As we Defend Our Freedom at the state level and call on the administration to enforce our rights established by the Supreme Court's Olmstead decision, we can't let Congress off the hook. After all, Congress has the power to end the institutional bias by passing the Community Choice Act (S683/HR1670). So how are we going to step it up? We're going to take on FIVE of them at a time, together!
Right now, we have 121 co-sponsors in the House (at least until Eric Massa's resignation takes effect) and 25 co-sponsors in the Senate. About one-quarter of each house has signed on as a co-sponsor of the CCA!
The number of people signing on slowed down a bit while we focused on health care reform legislation, so we are changing our approach. Instead of asking everyone to contact their local Representatives or Senators, ADAPT's Community Choice Workgroup is identifying FIVE specific members of Congress that we will ask everyone across the country to work on. We will do electronic action alerts that allow us to fax and email the DC office, encourage local people to call the office, and coordinate visits in the DC offices.
It's really important that we all reach out to local folks as well. Our elected officials do pay closer attention to the people who elect them. After doing an alert, everyone should try to identify people and groups we know are in the Representative's district (or at least close). These may be family, friends, or that friend from high school long ago that you now have a reason to call or email.
When we release new targets, we will offer talking points that can be used.
It can be really frustrating if you think you're the only one making calls and contacts. You don't know what other people have been told. When a staff person says, no one else has asked about this, you don't know what to say. ADAPT, as part of the Coalition for Community Integration, has set up a website, http://www.c4ci.org/http://www.c4ci.org/> , where we can post information about our legislative advocacy and visits. This will allow everyone to share specific information about their work. Also members of the Coalition are regularly in Washington, DC and set up appointments in the DC offices. The DC advocates can take the information you have shared online to those appointments and report back to you online about what they heard.
Take Five's First Round: IT'S TIME TO FREE OUR SISTERS!
In recognition that we are starting this effort on International Women's Day, we have identified five Congresswomen who we want to sign on as co-sponsors of the Community Choice Act (S683/HR1670). All have been previous co-sponsors of the legislation, but haven't signed on yet.
Judy Biggert, IL-13: Her district includes the cities of Naperville, Downers Grove, and Bolingbrook.
Nita Lowey, NY-18: Her district is in southeastern corner of New York State, just north of the Bronx, and includes parts of Westchester and Rockland Counties.
Carolyn McCarthy, NY-4: Her district is located in central Long Island in west-central Nassau County and includes Mineola, the Five Towns, East Rockaway, Rockville Centre, Oceanside, Garden City, Hempstead, Uniondale, East Meadow, Roosevelt, Franklin Square, Valley Stream, and Elmont.
Gwen Moore, WI-4: The Congresswoman is the first woman to represent the district which is based in Milwaukee and also includes South Milwaukee, Cudahy and St. Francis, and part of West Allis.
Loretta Sanchez, CA-47: California's 47th congressional district covers the cities of Garden Grove and Santa Ana and parts of Fullerton and Anaheim, in Orange County. The 47th congressional district is one of the few districts in California that does not have an overwhelming majority of voters favoring one party.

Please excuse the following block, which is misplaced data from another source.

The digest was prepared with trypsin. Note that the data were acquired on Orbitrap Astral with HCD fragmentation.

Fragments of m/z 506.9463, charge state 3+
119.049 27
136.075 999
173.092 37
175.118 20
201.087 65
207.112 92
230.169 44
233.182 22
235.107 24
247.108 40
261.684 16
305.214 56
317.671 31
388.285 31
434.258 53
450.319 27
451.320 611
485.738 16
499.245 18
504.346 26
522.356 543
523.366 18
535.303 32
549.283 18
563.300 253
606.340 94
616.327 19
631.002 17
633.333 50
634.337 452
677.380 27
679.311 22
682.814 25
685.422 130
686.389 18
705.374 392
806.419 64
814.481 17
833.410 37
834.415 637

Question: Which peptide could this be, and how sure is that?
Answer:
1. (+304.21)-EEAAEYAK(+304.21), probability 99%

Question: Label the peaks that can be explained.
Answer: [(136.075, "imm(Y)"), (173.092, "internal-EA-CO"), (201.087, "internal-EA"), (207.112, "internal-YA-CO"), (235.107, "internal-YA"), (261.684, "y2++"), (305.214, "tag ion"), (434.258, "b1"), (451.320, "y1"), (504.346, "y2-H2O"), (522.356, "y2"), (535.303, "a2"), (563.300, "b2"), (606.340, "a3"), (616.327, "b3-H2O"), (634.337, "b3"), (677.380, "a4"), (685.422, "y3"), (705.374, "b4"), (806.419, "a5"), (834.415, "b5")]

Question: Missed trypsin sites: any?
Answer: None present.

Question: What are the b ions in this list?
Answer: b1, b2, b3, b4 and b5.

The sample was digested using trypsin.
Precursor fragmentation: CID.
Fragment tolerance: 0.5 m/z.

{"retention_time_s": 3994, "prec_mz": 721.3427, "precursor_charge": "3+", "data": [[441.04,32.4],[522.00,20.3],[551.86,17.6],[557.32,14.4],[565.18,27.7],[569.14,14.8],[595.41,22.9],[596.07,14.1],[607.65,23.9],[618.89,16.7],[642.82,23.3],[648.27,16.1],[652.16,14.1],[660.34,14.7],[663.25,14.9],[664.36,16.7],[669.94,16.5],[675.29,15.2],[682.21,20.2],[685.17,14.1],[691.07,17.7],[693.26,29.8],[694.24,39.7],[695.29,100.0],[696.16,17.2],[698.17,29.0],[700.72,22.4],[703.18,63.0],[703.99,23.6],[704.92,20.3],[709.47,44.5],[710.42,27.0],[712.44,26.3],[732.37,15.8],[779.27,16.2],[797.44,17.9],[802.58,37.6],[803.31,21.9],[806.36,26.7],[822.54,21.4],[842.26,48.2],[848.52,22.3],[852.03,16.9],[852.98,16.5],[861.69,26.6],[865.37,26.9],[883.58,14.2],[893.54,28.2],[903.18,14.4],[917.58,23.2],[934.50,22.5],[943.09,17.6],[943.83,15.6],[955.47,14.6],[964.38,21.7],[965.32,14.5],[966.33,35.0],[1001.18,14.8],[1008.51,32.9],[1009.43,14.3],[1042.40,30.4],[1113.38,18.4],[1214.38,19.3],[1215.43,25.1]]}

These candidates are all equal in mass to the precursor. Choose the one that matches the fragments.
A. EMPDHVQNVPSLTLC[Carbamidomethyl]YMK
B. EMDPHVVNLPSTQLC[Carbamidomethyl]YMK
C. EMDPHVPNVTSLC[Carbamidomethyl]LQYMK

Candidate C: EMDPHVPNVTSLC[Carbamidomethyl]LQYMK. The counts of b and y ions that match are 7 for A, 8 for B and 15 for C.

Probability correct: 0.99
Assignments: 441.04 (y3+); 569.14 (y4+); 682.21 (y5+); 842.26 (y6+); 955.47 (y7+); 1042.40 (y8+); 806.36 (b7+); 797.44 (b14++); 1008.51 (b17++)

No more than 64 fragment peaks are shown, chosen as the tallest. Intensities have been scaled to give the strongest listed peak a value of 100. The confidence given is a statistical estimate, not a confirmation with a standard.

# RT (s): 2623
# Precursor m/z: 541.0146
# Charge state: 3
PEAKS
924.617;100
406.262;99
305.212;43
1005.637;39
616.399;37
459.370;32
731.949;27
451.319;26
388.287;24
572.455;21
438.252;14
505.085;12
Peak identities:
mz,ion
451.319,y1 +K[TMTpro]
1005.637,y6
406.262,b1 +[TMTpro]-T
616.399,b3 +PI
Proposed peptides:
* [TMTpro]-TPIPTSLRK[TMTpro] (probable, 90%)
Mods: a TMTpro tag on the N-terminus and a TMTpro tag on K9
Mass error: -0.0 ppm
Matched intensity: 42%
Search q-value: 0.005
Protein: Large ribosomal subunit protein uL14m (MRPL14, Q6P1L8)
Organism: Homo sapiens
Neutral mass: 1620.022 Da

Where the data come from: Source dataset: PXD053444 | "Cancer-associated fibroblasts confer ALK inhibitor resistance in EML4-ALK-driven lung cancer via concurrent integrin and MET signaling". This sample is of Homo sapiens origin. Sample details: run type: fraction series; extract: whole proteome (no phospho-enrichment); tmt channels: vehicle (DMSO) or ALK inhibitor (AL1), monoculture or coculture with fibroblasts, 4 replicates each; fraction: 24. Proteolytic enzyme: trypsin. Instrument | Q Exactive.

START by doing this electronic Action Alert: http://www.cdrnys.org/ccawomenhttp://www.cdrnys.org/ccawomen>
After you do the alert, forward it out to other folks, particularly people and organizations from the districts these Congresswomen represent. Consider sending it out to women's groups! FREE OUR SISTERS!
Some Talking Points: The Institutional Bias is a women's issue!
According to the most recent data on the CMS website, 68.4% of nursing facility residents are women.
Women typically live longer than men and, if married, tend to outlive their husbands. As they grow older, women are more likely than men to live alone, without a spouse or other family member to provide assistance. In fact, by the time a woman reaches the age of 75, the chances that she is living with a spouse have dropped below one in three.
Women are more likely to need assistance than men of the same age. Among people age 75 or older, women are 60 percent more likely than men to need help with one or more activities of daily living, such as eating, bathing, dressing, or getting around inside the home. One in nine women age 75 or older, and one in five age 85 or older, needs assistance with daily activities.
Women are 60 percent more likely than men to go into a nursing facility at some point in their lives.
According to a 2003 National Alliance for Caregiving/AARP survey, six out of ten informal caregivers were women. Among caregivers providing high levels of care, the proportion of women was even greater.
The 2003 survey reported that the "typical" caregiver is a 46-year-old woman, who has some college education, works, and spends more than 20 hours per week providing care to her mother.
More than 60 percent of female caregivers who were employed had to make sacrifices at work to accommodate caregiving, including going in late or leaving early, working fewer hours, turning down a promotion, losing some benefits, taking a leave of absence, or choosing early retirement or giving up working entirely.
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